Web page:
Reporters at The Washington Post wanted answers about major job cuts during a contentious one-hour meeting Wednesday with top brass.
The paper announced on Tuesday that it would be offering buyouts, with the aim to cut 240 jobs from the newsroom. But management offered little clarity about who would be affected or why the cuts were necessary.
A day later, Post journalists pressed their interim CEO on why their jobs were on the chopping block, with reporter and Guild president Katie Mettler telling Stonesifer she was frustrated by reporters “bearing the consequences of very poor decisions” made by management.
Interim CEO Patty Stonesifer told staffers that “this is a really good business that we overshot on expenses,” according to sources in the meeting.
In a session that grew testy between leadership and staff, Stonesifer outlined the dismal roadmap that led the Post to its decision to offer voluntary buyouts. The goal was to minimize losses, she told staffers, but her explanations did little to assuage concerns from reporters that leadership had missed the mark on growing the Post.
The Post did not respond to an immediate request for comment.
Stonesifer said the buyouts would be roughly split between its editorial staff and other departments. The paper’s struggles to grow its subscriber base and readership necessitated the buyouts, she said: Its subscription numbers have fallen by 15 percent since 2021, while its audience numbers were down by nearly 30 percent. Print revenue and digital advertising revenue were also down by 10 and 30 percent, respectively. The paper hopes to eventually reach 3-3.5 million subscribers from its current 2.5 million base.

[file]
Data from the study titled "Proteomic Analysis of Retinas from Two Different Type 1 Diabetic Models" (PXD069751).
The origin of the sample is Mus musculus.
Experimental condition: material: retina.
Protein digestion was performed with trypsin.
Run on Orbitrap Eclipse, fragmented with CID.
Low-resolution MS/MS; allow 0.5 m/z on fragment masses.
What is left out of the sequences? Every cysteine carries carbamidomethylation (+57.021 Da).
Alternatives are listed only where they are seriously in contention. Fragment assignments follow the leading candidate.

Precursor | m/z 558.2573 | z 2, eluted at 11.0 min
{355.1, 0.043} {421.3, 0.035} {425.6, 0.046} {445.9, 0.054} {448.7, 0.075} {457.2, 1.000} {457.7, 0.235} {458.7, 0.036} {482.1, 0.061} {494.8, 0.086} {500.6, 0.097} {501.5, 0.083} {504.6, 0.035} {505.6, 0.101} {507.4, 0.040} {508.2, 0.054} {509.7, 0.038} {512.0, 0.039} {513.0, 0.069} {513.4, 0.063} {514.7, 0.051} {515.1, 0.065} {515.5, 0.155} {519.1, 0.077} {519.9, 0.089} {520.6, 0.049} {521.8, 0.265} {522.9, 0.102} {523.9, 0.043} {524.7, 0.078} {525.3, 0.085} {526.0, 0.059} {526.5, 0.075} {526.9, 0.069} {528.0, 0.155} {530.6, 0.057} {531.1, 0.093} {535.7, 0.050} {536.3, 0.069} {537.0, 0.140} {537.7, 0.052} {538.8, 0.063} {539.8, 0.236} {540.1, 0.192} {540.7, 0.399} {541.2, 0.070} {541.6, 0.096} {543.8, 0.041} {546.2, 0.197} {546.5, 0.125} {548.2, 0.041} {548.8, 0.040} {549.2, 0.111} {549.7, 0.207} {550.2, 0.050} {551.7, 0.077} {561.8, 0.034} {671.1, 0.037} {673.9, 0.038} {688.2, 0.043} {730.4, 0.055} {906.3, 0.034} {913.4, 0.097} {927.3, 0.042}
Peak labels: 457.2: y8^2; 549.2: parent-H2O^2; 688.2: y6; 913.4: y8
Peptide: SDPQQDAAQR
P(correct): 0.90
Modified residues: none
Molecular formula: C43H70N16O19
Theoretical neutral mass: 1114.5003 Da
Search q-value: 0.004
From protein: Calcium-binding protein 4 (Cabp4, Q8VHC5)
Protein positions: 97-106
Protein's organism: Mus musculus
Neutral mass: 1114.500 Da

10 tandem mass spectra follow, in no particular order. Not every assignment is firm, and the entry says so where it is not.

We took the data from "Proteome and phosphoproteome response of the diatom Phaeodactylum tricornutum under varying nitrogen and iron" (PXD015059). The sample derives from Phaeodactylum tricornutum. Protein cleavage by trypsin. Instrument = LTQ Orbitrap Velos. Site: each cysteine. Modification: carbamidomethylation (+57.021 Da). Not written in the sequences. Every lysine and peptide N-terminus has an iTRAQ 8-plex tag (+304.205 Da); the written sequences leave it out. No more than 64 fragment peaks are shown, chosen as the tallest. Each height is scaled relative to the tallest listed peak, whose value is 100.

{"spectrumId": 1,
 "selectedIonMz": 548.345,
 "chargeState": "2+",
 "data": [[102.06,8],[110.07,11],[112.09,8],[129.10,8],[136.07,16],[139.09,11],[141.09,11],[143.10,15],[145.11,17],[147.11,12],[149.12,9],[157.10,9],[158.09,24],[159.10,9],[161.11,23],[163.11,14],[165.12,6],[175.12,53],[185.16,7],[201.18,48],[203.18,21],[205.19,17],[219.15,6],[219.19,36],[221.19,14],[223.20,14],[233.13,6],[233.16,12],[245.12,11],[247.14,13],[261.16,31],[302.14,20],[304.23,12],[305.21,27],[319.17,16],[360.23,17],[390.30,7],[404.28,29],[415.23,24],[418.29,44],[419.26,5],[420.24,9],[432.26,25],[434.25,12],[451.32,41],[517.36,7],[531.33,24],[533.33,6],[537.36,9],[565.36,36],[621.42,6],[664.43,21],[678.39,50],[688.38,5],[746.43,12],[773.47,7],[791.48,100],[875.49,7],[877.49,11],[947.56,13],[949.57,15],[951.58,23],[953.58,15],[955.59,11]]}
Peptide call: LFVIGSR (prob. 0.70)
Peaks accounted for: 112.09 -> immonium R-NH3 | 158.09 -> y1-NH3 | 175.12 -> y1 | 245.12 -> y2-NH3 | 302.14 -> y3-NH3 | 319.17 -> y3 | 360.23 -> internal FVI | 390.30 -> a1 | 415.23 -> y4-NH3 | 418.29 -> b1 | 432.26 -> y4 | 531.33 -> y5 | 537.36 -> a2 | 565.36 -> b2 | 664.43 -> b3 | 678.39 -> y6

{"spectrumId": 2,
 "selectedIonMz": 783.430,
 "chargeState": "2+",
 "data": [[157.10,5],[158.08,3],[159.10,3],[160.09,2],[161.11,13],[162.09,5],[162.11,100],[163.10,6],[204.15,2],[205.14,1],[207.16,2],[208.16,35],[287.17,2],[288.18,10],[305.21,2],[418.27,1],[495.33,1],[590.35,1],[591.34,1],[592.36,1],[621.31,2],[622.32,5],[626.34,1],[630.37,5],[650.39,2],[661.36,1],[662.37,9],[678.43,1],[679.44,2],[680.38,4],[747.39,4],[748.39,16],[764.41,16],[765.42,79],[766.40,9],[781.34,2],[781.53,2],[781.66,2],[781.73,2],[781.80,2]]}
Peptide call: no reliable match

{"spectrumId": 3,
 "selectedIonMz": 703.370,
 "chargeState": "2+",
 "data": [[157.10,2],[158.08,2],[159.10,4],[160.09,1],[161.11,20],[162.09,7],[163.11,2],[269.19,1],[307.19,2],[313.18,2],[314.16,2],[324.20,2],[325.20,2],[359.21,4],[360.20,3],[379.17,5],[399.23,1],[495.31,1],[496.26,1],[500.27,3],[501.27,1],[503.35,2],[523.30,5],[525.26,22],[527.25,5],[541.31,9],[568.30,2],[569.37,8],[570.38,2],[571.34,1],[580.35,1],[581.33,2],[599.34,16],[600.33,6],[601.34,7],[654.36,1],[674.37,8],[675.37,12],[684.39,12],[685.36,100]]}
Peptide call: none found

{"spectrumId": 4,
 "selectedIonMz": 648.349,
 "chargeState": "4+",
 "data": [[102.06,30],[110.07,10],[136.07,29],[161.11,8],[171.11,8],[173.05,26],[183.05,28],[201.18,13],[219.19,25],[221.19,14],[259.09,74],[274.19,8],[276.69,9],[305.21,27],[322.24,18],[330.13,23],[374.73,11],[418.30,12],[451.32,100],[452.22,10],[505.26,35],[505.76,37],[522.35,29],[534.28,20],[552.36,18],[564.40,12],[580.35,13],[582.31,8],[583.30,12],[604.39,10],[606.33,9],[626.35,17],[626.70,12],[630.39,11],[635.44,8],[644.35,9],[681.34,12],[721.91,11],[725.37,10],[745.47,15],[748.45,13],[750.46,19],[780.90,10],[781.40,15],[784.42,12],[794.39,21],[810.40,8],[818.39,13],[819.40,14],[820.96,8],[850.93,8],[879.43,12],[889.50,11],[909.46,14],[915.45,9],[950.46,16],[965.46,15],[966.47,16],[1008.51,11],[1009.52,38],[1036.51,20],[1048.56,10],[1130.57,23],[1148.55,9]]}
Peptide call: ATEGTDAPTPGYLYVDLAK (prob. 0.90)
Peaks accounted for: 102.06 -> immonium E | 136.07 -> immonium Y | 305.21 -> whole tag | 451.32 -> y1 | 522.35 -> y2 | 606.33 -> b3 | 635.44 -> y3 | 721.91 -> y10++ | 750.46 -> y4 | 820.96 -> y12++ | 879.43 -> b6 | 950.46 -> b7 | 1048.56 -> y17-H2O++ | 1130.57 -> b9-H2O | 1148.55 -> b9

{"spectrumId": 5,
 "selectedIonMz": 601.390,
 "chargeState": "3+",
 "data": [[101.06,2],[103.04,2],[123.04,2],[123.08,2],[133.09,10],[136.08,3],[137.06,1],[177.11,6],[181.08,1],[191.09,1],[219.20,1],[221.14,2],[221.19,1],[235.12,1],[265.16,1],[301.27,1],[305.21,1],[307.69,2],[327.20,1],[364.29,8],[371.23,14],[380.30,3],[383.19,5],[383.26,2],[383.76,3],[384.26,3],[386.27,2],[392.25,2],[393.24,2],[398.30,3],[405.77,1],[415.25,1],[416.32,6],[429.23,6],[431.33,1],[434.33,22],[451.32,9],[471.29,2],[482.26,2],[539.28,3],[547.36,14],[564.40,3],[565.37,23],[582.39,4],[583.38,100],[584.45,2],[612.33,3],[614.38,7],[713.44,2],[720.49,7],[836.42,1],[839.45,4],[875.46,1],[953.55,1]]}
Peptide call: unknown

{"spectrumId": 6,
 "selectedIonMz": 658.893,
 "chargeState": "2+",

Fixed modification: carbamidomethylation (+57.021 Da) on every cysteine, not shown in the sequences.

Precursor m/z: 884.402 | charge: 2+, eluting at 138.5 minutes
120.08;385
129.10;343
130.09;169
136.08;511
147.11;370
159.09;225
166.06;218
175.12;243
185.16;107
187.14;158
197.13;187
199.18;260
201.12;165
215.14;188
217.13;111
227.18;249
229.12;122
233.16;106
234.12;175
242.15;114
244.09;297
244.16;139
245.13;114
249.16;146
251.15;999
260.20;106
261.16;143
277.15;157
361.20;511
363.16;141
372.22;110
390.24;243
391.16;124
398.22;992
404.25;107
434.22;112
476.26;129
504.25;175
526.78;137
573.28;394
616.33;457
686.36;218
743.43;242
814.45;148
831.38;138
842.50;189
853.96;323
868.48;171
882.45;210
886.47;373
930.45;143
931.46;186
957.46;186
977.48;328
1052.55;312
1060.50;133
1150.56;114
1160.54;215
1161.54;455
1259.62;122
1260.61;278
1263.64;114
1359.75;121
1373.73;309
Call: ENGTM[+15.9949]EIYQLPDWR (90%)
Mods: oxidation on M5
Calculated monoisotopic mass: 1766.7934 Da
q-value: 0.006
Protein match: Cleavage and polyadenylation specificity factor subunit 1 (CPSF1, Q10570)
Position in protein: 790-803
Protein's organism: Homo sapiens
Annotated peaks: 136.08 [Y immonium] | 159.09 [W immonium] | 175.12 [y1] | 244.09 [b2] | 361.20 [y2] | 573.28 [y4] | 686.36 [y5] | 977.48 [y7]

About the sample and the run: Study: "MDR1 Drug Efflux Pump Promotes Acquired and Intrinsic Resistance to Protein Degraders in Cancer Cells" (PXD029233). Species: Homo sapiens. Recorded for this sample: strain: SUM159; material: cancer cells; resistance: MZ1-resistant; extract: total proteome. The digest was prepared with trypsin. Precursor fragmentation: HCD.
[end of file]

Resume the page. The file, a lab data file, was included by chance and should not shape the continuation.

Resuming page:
Employees who have been at the Post for less than three years will be offered six months of base pay along with six months of payments to a COBRA account. Employees with longer service will see payments increase by three to six months, with those at the Post for 15 years or more capping out at 24 months of base pay along with 12 months of COBRA payments, according to a PowerPoint outlining the terms. The company’s pension plan would fund the payments, she said.
Those eligible for the buyouts would receive emails on Wednesday and the buyouts would take effect on Dec. 31, Stonesifer said. The emails would not come from the company’s contentious head of human resources, Wayne Connell, as he was on vacation. That disclosure led to laughter in the room, according to multiple sources.
Despite the current measures to rein in costs, Stonesifer couldn’t definitively say more job cuts wouldn’t come. “We can’t promise that there won’t be layoffs,” she said.
Staffers grew agitated at this news, with reporters such as Valerie Strauss and Josh Dawsey pressing Stonesifer on management’s alleged lack of transparency and pointing to prior promises from former publisher Fred Ryan and Stonesifer herself that there wouldn’t be layoffs for the rest of the year. “Why should we believe any of the company’s assurances?” Dawsey said.
Stonesifer said she made a mistake in committing to that, and Dawsey questioned her on why the Post leadership’s economic projections were off.
“I wish I really knew the answer,” Stonesifer said, choosing not to “unpack” the past leadership’s decision-making. Ryan left in August.
Stonesifer was also asked about owner Jeff Bezos’ involvement in the cost-cutting process. Stonesifer promised he was engaged and committed to the Post, but she said he didn’t ask for the buyouts. “He is an investor owner,” she said.
The paper is still outlining its vision for 2024 and beyond, Stonesifer said, with plans to install a permanent CEO by the end of the year. The buyouts are meant to cut its current losses—about $100 million for 2023, according to The New York Times—by 50 percent, she said, conceding that the paper had overinvested in its initiatives.
“This business did not tank,” Stonesifer said, “we overspent.”